Grapes have long played a crucial role in human society, both modern and ancient. Especially when it comes to the production of wine, grapes have proved to be a valuable and popular crop. It was so popular that the ancient Romans likely drank wine on a daily basis!
Yet, many questions have remained about how exactly, and when exactly, humans domesticated grapes for both wine making and eating purposes. According to a new study published in Science, genomic analysis has enabled researchers to shed new light on the evolution of grape domestication. The results have challenged previously held beliefs about how, where, and when human domesticated different strands of grapes.
Previously, the consensus about grape cultivation held that the Vitis vinifera grapevine strain is the common ancestor of all current grapevine strains, and that it was first domesticated somewhere in Western Asia. Prior assumptions also stated that grapevines used to make wine were first domesticated before grapevine varieties used to grow eating, or table, grapes. According to the new genomic analysis, researchers suggest both of these consensus statements are incorrect.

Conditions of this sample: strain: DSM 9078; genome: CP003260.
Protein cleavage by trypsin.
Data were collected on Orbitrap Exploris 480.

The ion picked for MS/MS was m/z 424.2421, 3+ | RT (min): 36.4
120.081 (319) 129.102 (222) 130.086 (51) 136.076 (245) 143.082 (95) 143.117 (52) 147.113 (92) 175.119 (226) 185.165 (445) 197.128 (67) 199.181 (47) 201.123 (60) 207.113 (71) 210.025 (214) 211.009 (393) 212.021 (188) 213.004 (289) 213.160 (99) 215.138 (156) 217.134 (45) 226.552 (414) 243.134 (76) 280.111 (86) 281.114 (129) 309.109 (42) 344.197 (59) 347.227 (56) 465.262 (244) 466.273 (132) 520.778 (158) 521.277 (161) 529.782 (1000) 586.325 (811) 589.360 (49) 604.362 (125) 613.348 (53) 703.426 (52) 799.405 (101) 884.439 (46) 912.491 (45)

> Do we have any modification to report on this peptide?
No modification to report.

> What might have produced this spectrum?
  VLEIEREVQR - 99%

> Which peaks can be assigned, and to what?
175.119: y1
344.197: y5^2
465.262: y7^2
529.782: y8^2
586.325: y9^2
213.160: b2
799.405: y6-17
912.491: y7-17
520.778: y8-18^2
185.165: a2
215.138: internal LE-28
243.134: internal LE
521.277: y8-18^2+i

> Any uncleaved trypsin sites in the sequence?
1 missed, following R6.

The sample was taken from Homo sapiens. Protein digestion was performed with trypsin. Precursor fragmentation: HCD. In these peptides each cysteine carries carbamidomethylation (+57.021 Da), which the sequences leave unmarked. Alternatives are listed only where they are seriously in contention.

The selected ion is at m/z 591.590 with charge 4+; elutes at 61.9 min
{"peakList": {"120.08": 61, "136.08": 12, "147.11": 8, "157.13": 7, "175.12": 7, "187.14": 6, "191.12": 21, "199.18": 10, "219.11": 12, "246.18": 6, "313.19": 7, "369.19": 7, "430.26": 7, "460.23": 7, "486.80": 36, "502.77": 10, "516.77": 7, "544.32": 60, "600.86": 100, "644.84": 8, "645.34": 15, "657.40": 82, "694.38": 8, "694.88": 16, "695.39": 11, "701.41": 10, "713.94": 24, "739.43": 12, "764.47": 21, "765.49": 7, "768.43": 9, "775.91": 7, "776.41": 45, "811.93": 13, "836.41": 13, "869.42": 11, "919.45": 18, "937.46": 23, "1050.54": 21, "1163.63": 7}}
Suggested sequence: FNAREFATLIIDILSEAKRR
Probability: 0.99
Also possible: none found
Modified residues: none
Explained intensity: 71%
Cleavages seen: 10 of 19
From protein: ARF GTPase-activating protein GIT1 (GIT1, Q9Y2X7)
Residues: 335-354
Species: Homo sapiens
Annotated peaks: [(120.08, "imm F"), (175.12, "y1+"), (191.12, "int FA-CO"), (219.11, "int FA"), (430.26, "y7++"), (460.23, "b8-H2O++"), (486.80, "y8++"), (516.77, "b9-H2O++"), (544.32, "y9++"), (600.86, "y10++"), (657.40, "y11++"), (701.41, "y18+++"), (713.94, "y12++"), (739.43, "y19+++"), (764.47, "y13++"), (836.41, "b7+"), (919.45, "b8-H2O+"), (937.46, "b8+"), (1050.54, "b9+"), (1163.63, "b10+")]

The research team conducted a genomic analysis of roughly 2400 grapevine varieties collected from 16 different countries. They included both wild and domesticated strands in their analysis. Using a completely constructed genome form the Vitis sylvestris strand, researchers then compared other grapevine strands to this strand.
Their first conclusion was that grapes were actually first domesticated in two separate locations: Western Asia, as was previously known, as well as regions of the Caucasus mountains between the Black and Caspian Seas. Researchers also found that not only were grapes domesticated in these two regions around the same time (roughly 11,000 years ago), but table grape varieties were also cultivated around the same time.
The genomic analysis also revealed that there were certain genetic features that played a role in helping humans domesticate grapes. These factors could play an important role in grapevine cultivation and wine making today, especially for grapes grown in regions that are especially susceptible to the effects of climate change.